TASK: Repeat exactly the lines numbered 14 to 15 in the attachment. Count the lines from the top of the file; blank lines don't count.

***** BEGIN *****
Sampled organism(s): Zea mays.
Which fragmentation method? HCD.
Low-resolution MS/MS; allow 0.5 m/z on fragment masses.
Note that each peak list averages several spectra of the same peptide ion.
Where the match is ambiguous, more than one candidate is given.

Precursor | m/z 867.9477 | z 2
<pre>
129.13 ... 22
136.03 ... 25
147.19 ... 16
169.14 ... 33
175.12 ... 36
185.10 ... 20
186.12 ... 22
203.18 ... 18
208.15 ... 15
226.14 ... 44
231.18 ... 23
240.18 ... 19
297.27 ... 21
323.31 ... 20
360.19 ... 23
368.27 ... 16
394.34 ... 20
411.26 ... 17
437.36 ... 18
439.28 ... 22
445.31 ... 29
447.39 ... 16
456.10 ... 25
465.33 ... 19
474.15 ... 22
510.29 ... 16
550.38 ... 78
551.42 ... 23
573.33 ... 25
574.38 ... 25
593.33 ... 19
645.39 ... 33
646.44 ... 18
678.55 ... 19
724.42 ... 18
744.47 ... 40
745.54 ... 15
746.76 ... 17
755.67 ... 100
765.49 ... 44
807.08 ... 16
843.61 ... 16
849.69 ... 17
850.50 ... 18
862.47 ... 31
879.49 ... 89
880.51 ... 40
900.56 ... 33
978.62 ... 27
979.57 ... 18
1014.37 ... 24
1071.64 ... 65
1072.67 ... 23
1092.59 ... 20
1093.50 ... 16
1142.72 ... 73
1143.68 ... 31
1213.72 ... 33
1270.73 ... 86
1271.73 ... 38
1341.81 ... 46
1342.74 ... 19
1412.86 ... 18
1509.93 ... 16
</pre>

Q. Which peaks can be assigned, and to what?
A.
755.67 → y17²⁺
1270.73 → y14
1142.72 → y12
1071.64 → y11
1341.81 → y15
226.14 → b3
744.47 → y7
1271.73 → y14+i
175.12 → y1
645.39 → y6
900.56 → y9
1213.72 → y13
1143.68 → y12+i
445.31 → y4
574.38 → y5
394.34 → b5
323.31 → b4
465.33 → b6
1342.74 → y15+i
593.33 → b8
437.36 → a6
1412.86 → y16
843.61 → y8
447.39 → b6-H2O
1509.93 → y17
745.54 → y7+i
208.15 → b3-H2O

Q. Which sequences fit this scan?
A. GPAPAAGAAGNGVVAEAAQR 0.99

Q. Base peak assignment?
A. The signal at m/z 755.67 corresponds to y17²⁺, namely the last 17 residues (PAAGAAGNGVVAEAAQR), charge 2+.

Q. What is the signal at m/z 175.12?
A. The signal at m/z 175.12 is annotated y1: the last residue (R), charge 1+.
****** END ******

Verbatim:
186.12 ... 22
203.18 ... 18